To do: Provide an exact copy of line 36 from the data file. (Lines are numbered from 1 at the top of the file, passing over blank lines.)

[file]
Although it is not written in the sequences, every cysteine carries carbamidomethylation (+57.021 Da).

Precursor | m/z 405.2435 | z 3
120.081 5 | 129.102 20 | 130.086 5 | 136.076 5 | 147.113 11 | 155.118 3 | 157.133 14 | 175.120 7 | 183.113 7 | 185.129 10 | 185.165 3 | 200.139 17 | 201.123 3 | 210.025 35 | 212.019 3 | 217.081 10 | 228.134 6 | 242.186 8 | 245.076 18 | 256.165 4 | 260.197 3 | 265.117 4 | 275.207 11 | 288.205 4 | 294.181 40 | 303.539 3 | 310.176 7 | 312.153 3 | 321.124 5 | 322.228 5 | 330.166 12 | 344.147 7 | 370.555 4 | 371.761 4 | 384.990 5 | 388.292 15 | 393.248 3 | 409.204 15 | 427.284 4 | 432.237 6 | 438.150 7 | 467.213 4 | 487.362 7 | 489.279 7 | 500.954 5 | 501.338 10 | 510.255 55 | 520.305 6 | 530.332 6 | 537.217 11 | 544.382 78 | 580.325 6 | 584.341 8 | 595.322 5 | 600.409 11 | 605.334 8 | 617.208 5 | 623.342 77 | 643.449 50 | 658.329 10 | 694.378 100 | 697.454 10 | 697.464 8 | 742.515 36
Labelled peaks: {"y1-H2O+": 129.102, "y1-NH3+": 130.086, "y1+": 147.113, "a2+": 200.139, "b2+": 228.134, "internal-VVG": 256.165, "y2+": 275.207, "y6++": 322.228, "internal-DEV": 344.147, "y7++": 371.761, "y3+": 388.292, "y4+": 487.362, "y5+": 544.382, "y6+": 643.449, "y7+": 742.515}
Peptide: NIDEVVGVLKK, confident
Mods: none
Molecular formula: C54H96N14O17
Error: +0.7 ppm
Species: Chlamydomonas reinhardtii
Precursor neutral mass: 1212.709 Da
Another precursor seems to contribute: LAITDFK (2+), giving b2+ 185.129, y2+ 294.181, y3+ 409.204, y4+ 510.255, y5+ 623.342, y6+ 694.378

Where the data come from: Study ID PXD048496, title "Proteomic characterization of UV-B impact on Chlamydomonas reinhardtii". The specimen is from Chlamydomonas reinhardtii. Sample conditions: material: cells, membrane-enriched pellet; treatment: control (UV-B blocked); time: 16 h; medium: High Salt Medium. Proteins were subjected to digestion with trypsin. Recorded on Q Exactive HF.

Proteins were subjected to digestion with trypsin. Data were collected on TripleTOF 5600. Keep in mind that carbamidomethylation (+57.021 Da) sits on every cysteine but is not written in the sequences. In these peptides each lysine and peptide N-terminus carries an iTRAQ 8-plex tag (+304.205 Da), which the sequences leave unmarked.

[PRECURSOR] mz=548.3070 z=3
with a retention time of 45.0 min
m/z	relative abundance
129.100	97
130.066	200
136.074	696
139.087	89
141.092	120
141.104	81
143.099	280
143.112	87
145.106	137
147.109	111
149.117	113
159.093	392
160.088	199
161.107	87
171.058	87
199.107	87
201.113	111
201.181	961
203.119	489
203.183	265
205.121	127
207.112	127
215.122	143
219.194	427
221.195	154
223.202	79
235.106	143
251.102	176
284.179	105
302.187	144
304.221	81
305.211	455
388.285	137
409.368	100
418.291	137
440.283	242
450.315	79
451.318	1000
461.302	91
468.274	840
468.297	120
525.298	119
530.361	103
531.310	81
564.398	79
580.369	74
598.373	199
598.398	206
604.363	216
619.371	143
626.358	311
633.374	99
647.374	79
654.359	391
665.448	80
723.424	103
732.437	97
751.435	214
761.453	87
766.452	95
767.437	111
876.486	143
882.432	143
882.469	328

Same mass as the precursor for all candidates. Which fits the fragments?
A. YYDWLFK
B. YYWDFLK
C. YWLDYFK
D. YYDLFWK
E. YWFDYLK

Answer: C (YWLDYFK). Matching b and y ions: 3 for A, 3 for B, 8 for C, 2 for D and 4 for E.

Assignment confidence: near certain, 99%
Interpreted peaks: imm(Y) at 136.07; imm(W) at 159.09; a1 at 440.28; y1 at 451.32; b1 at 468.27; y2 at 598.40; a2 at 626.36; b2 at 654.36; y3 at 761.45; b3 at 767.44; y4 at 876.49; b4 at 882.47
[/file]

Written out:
203.183	265